Regatta Benefits Hospice
Yacht Club Raises $65K for Visiting Nurse & Hospice Care
Through a calm fog resting on the surface of the Santa Barbara harbor, and a slow breeze hugging pelicans close to one another, a cluster of sailboats crept across the ocean’s face on Sunday, September 13, bent, it might appear, on capturing Jack Sparrow, Davy Jones, and the Kraken all in one bag.
But in truth, these floating urchins were giving up their booty in collective thousands.
The Santa Barbara Yacht Club hosted its fifth annual Yachts of Love Charity Regatta event to benefit the local Visiting Nurse & Hospice Care Organization through raffle prizes, a hearty selection of food, and, above all, sail boat races.
With close to 150 sailors, yacht club members, and supporters in attendance-including Santa Barbara Fire Chief David Sadecki and radio personality Laura Schlesinger-Regatta chairperson Tony Papa hoped this year’s event would ring in more than last year’s total of $75,000. It came close.
The Yacht Club, which was established seven years after the end of the Civil War, has 750 members who, said Papa, have “traditionally participated in a variety of charities” and done much to contribute to their community. “The Visiting Nurses have been around for over 100 years,” said Papa. “They are dynamically local.”
Tamara Skov, executive director of Visiting Nurse & Hospice Care said her organization serves about 4,000 people yearly, some of whom live at Serenity House. Eighty-six percent of their patients need some form of subsidizy. About half need some cash assistance, while the other half require hospice care, home health care, or non-medical personal care like bathing, transportation, etc. “No one’s turned away because of an inability to pay,” said Skov.
And that’s where the Regatta steps in. “[I am] incredibly grateful to the Yacht Club for helping us take care of people who otherwise have no where else to go at the end of their lives,” said Skov.
And since the Yacht Club specializes in boating, it only made sense to host a regatta (the word means “sailboat race” in Italian) to raise funds for the organization.
The race was divided into two categories: The Performance Handicap Racing Fleets (PHRF) were arranged so that faster, lighter boats could not necessarily defeat slower, heavier boats. By the end of the race, times were adjusted according to the handicap so that the outcome of the race is determined by a team’s sailing skills and not their equipment. The Club Handicap Racing Fleets (CHRF) were run and judged in the same manner, but comprised exclusively of club members.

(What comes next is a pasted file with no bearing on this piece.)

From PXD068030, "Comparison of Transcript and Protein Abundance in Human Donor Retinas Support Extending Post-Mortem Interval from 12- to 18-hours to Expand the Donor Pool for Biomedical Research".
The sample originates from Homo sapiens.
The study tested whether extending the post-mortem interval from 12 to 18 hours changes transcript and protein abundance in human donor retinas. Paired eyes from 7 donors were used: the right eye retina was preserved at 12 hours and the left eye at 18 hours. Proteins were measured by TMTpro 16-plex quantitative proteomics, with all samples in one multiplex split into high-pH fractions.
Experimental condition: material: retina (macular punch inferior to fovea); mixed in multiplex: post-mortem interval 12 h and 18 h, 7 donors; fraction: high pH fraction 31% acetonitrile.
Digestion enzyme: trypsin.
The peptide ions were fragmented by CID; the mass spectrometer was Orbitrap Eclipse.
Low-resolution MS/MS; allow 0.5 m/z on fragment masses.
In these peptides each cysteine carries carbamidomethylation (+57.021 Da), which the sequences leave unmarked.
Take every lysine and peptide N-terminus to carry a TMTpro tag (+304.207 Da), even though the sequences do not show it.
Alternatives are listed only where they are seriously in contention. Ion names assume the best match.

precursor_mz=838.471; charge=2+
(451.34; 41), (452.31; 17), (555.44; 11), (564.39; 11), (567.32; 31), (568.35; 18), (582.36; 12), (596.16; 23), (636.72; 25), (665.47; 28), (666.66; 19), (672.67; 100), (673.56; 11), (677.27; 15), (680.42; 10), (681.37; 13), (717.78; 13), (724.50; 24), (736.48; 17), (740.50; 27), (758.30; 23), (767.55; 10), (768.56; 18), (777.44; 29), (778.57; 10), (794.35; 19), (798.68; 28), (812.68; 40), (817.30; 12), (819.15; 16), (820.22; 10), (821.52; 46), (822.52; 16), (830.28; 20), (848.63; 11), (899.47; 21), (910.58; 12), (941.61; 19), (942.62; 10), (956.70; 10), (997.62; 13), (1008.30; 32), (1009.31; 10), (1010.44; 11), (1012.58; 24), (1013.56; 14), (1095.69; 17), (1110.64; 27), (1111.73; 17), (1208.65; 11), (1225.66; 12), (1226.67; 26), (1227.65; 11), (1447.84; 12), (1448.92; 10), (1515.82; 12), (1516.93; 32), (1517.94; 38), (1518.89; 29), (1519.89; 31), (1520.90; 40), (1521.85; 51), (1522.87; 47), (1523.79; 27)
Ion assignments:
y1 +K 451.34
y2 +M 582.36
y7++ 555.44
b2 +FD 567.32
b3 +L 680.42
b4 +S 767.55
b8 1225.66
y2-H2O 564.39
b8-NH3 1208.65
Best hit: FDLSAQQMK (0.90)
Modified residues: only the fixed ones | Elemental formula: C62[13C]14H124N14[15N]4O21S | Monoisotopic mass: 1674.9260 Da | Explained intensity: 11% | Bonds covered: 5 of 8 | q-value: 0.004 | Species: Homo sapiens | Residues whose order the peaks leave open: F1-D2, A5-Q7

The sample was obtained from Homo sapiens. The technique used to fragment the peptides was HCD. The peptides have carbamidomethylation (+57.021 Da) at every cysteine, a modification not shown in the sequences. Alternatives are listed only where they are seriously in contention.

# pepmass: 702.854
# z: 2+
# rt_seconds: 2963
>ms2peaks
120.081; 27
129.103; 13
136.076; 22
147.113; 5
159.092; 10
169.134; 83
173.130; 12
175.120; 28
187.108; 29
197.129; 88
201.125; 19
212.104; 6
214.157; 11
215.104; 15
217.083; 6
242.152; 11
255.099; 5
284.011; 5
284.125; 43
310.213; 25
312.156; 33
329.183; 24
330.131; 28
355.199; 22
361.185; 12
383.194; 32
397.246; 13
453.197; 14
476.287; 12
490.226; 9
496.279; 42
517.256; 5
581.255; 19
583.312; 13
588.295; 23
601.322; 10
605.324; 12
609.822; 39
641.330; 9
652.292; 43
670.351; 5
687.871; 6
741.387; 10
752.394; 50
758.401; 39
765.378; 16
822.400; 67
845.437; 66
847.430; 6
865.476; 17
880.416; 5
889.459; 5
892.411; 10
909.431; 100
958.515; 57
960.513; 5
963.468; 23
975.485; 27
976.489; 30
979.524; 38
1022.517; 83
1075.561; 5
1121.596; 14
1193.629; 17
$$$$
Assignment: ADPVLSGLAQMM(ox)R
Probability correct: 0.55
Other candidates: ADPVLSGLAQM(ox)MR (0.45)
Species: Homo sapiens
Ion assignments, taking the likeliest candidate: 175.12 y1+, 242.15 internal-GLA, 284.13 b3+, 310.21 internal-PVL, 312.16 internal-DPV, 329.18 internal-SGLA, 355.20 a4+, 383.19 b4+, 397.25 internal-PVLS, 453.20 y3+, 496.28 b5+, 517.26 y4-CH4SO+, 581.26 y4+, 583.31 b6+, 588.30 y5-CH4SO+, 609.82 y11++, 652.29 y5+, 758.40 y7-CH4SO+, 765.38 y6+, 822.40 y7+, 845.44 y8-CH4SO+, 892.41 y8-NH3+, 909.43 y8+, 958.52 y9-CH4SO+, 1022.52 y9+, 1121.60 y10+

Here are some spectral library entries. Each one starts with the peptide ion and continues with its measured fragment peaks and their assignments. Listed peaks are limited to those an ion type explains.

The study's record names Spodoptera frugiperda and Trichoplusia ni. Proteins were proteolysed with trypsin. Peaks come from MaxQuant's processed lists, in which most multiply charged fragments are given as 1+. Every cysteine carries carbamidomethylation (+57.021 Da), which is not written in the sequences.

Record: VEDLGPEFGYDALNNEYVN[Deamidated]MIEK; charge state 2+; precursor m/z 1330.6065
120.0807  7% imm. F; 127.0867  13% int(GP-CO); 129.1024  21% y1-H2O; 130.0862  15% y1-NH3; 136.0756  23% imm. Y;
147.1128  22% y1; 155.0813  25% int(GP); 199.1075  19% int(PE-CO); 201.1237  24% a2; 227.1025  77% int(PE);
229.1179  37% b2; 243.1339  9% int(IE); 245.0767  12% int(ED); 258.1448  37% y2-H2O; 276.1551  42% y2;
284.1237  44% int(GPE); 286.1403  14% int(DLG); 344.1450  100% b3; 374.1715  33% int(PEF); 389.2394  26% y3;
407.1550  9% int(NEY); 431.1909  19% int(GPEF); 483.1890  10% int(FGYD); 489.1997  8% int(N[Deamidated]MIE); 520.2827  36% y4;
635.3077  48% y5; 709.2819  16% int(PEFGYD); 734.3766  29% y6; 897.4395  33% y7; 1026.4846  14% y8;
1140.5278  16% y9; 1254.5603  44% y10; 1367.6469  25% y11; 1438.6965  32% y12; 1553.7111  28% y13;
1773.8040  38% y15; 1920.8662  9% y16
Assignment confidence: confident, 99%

With the sound of a canon, and a salute from two World War II B52 Bomber planes that were flying above, the teams prepared to race.
Land lovers watched from the yacht deck as the sun started peeking through the clouds and the fleets made ready to receive flag, sign, and horn signals from sailor Dana Jones, who decided the start time of the race as well as it’s surprise course. Jones-whom Papa described as the Club’s “resident stud racing director and best race coordinator”-lived up to expectations, checking wind direction, speed, and various other complex indicators of satisfactory sailing conditions before finally starting the race. As the fleets sallied forth, conversation about racers like radio person Julie Ramos, and Fiesta’s 2009 El President Anthony Borgatello, stirred the now humid air.
Out on the ocean, competitors gripped spinnakers and averted collision. The field was close, with the racers close upon each others’ sterns. Riding with Gary and Janet Gordon on their beloved Moomba-which Janet said means “Let’s have a good time” in Australian-was their friend and Visiting Nurse social worker Cheryl Bench, who gave a perspective of the race not seen from shore. And despite the obvious excitement of the race, Bench’s presence on the Moomba was a reminder of the race’s purpose. “The fact they do this every year is wonderful,” said Bench. “It makes the job easier when I can say to [patients] that we have funds, and they don’t have to worry about anything.”
The Gordon’s boat cruised through the pack, circling past Dr. Laura and her Warrior‘s red sail; Dave Sadecki and his team’s white Skiah Dhu; and the seemingly overpopulated, tipping Taxi ridden by Dick Compton, Tom Parker, and Jim Yabsley.
Pulling up to the Mesa then circling back towards the harbor through obstacles of seals and sea lions, kelp, gulls and other teams, only one contributor from each category came out on top.
CHRF first place finishers Max and Shirley Lynn and PHRF first placer Dirk Friedlin celebrated their wins with food and friends. Sadecki, an experienced sailor and crewmember on Friedlin’s team, racing with the club for only the second time, called the charity event very friendly and generous all around. “I think it’s a really good group of people,” said Sadeki. “They get people [on teams] who have never sailed before.” Friedlin fought a close race with Dr. Laura’s Warrior, which came in five seconds after the Skiah Dhu.Friedlin let Sadecki receive and keep the award because “he’d appreciate it.”
But while sailors won cups, and participants won raffle prizes-like a trip to Costa Rica, or free boat cleaning-the real winner was Visiting Nurses & Hospice Care of Santa Barbara, which received upwards of $65,000, said Papa, “despite the economy.”
“This is my club,” said Friedlin. “This is what we do for the community.”